A couple quick points if you are considering buying this book:
1. It you read the newspaper most days, are reasonably intelligent and realize there is a big world with lotsa money beyond America's shores, this book will give you no new information on "when markets collide".
2. If you have some (I mean A MINIMAL AMOUNT) of investment knowledge, you will be painfully disappointed by the lame chapter on how to profit from future "collisions". Really, the author just lays out a pretty mundane asset allocation plan (which is available for free on any number of websites) and then fills a couple dozen pages with worthless blather. Seriously, that's it.
3. The writing really sucks. Others have commented on this so, rather than gives examples, I'll just reinforce what others have noted: the writing sucks. Whatever happened to editors?
4. If you really want some ideas about investing internationally, try The World is Your Oyster by Jeff Opdyke (2008). Heaven forbid, he writes in plain ole' English and gives a lot of worthwhile advice. If you really want to understand where the world is headed, read Billions of Entrepreneurs, How China and India are Reshaping Their Futures and Yours, by Tarun Khanna (2008).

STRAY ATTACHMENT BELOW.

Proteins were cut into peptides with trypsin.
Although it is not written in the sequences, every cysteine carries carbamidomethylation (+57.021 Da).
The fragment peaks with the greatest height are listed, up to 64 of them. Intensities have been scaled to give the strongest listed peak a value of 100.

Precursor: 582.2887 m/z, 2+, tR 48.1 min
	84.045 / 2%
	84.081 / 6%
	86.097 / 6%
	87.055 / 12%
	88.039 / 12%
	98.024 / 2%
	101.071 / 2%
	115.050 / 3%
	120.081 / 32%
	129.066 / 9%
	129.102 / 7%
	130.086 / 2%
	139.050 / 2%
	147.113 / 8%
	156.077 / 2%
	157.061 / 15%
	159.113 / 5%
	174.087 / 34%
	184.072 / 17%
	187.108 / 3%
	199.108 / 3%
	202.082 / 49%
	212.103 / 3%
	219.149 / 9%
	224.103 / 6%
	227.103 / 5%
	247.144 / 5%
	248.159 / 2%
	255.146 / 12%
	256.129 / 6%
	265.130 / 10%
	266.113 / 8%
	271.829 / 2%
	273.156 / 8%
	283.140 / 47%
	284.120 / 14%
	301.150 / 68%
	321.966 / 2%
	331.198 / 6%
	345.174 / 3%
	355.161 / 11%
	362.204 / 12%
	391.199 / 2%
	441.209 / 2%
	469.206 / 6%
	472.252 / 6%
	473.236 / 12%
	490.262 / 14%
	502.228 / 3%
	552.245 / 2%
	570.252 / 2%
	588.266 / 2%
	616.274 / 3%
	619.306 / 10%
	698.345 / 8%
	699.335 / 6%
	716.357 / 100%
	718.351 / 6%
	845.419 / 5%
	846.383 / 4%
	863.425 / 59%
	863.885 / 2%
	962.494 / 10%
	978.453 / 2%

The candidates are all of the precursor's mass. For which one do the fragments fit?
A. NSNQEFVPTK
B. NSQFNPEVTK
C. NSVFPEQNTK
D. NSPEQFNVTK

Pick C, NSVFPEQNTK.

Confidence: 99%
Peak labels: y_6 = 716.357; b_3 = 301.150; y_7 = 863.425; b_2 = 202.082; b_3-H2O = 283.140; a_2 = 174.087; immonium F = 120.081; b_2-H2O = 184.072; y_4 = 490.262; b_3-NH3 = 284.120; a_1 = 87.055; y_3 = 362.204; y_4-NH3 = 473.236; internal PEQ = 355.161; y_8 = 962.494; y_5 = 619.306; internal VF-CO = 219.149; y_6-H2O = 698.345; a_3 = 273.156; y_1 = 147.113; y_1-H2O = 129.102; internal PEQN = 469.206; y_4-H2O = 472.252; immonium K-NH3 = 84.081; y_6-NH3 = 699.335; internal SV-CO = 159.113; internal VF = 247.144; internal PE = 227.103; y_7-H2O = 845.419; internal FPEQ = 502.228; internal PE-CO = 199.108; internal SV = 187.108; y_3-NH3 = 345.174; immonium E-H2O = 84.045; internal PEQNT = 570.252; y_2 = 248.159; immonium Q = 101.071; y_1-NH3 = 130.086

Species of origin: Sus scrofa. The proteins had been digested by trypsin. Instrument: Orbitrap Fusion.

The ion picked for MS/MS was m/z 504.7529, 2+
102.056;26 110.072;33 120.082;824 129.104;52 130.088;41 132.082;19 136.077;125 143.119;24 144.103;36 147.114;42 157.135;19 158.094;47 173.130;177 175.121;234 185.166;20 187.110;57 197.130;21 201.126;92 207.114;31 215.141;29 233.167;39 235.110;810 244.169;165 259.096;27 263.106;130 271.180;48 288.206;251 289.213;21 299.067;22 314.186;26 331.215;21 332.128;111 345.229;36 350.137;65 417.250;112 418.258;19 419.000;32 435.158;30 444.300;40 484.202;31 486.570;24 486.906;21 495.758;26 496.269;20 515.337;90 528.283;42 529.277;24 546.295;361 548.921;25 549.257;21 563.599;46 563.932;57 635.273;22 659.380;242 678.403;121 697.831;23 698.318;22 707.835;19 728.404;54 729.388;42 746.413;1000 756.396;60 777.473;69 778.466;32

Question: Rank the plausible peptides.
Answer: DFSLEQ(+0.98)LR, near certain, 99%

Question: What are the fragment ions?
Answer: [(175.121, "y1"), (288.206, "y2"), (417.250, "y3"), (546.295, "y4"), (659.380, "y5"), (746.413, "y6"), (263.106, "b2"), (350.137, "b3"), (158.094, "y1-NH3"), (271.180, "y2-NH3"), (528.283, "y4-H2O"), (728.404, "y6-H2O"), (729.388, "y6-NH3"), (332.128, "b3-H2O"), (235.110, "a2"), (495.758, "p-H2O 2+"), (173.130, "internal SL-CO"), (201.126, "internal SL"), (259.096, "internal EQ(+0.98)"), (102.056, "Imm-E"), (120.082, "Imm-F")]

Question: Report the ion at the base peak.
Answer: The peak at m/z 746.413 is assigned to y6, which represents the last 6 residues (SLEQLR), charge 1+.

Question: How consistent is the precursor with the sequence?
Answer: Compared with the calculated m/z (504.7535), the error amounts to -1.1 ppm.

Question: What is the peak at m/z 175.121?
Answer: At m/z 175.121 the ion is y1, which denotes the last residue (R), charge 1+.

5. If you really want some ideas about investing in general Peter Lynch's classics are still every bit as instructive (and humorous...and nicely written) and the biography of Warren Buffett, "Buffett", is incredibly instructive.Read more ›
because of three factors:
1. It contains minimal advice for investors wishing to
change their investment strategies.
2. It is written for an audience for professional economists
with advanced degrees.
3. The editing of the text is very poor. Each chapter contained
multiple references to something "that I will deal with in
the next chapter" or "that I covered in previous chapter."
A few of these references is understandable, but the text
is so poorly written and edited that these references quickly
became a distraction and a nuisance.
I would strongly advise prospective readers to avoid this book.
This is technocratic obfuscation at its worst, and El-Erian, who is no lightweight, could have better been served by a heavier edit.